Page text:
Thanks to Rainer and his wife Gabi who sent us a number of wonderful photos from their trip this year. This one is taken at our river trip, where we were lucky to have some excellent bear sightings this year with lots of Coho salmon making their way upstream over the falls
Amalie in the River, waiting for salmon”
Rainer Beck, Bornheim, Germany
In late August Grizzly Bear Lodge uses viewing platforms on the Glendale River for our grizzly bear watching trips. At this time the salmon are in the rivers and many of the eagles have left the open ocean and feeding on herring to the easier scavenging on salmon remains from a grizzly bear kill. Scavenging is the most energy efficient way for getting meal. It is a matter of sitting in a tree until one is hungry and then moving to the river bank to eat.
The picnic lunches are popular with the guests. The basics start with: cheese, crackers, fresh vegetables (carrots, peas, tomatoes), drinks, plus a dessert of cake, loaf, squares and the ever popular LARGE bag of cookies. Then add any of the following: homemade soup or chili, wraps, sausage rolls, hard boiled eggs, smoked salmon and bagels, “Dagwood” style sandwiches (check the internet), BBQ chicken and the list is long enough so that you will not have the same lunch twice on your visit. What changes is the location of your lunch: while grizzly bear watching it is on a float in Knight Inlet’s Glendale Cove; whale watching it is drifting in a boat somewhere in the area of Johnstone Strait; and if visiting Trapper Risk on a remote BC river it will likely be on the deck of his cabin with a view of the river.
The champagne was brought from France (a tradition with the guests who take a bottle on all their vacations to drink in a memorable location). This picture is missing another table of food.
While eating lunch on the deck of Trapper’s cabin we had a visitor. The pine marten (marten Martes americana), a small predator, is a member of the weasel family, Mustelidae. It is similar in size to a small cat but has shorter legs, a more slender body, a bushy tail, and a pointed face. The fur varies from pale yellowish buff to dark blackish brown. During winter, the marten has a beautiful dark brown fur coat and a bright orange throat patch. The summer coat is lighter in colour and not nearly as thick. Males are the larger sex and weigh about 1 000 g, whereas females weigh about 650 g. The Mustelidae family also includes several other more familiar animals such as the ermine, skunk, and mink.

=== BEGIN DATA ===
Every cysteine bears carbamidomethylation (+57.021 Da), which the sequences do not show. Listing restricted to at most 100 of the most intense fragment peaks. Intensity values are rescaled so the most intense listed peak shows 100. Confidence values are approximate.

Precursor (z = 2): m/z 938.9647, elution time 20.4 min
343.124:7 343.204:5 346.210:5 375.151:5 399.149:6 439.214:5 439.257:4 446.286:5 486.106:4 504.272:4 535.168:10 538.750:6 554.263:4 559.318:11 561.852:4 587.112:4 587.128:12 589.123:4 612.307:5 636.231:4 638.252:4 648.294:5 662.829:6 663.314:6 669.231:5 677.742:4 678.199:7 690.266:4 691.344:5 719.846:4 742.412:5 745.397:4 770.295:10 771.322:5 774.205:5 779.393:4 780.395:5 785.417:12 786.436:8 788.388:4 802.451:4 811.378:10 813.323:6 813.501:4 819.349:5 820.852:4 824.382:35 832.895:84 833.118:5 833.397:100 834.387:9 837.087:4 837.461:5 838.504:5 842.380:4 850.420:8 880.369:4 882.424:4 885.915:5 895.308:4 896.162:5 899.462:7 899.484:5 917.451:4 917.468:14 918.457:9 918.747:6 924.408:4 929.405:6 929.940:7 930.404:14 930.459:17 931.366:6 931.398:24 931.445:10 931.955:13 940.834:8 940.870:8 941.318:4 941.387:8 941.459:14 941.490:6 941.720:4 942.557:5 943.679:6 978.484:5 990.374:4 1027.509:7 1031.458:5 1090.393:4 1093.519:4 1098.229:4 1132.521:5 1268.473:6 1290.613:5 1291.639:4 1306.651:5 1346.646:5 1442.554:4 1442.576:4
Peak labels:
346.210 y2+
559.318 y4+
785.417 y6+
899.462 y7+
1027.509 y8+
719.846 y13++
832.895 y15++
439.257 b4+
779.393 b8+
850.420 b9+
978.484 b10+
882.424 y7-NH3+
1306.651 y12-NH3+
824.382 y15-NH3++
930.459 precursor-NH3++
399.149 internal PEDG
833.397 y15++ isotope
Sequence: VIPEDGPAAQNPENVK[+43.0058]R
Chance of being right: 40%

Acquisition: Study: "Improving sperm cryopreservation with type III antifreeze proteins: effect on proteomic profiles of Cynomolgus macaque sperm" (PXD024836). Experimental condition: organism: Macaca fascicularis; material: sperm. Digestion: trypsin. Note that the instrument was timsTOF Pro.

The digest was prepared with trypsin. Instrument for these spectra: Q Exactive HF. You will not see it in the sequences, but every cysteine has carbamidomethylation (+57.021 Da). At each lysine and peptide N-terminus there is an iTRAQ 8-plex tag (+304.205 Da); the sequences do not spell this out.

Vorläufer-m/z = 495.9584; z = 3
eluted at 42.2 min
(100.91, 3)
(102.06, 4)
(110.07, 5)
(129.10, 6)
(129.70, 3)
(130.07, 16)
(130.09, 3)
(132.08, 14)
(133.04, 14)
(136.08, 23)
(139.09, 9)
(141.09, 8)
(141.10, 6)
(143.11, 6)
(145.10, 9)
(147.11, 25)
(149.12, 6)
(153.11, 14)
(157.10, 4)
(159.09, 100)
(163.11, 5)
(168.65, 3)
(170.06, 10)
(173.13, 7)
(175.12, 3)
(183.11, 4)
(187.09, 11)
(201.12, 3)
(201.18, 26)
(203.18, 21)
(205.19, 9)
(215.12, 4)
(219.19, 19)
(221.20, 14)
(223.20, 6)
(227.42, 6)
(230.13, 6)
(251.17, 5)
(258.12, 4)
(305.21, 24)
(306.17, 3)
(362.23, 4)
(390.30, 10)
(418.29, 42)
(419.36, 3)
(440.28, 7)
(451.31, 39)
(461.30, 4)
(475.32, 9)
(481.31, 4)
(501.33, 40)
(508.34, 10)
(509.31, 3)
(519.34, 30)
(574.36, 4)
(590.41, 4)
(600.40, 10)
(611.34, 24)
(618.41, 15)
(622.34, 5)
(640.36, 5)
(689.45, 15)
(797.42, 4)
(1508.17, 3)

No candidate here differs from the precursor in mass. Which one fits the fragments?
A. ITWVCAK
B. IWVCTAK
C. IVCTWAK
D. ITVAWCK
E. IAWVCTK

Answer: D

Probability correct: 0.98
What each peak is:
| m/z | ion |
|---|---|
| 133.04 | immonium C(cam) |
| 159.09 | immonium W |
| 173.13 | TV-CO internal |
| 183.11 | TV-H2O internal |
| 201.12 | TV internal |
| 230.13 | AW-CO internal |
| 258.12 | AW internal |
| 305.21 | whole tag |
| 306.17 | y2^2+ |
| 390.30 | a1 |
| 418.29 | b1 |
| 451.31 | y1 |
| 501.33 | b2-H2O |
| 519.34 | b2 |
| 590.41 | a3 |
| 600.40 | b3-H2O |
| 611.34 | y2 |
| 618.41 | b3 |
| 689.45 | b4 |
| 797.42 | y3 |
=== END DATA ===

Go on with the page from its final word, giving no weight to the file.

As this photo shows the rope is part of a pulley system used to cross the river to get to Trapper’s cabin. It is not a good idea to cross a river to confront a grizzly so we waited for about fifteen minutes while the bear worked its way along the shore. About 60 meters (200 feet) past the rope it swam across the river to our side so we got in the boat and crossed the river and took the fifteen minute walk to the cabin.
Nothing beats viewing the Grizzly Bears in their natural setting. This phot was taken on the “wild river” trip by Felix Rome. Guests on a four night trip get to spend a day in this remote setting searching for bears and taking in the scenery.
This photo is taken up at Rick’s on the Kakweiken River. Sometimes the best approach to wildlife viewing is to find a good spot and wait quietly. Often this pays off and by remaining quiet and fairly still the bears don’t feel threatened and tend to go about their business. We keep out group sizes small at the lodge which we feel aids in lowering our impact on the animals.
This photo was taken from the deck at Rick’s cabin on the river. This is a sub-adult male that Rick has named Andy. He has watched him grow from a cub. It is always nice to see him return to the river to feed year after year.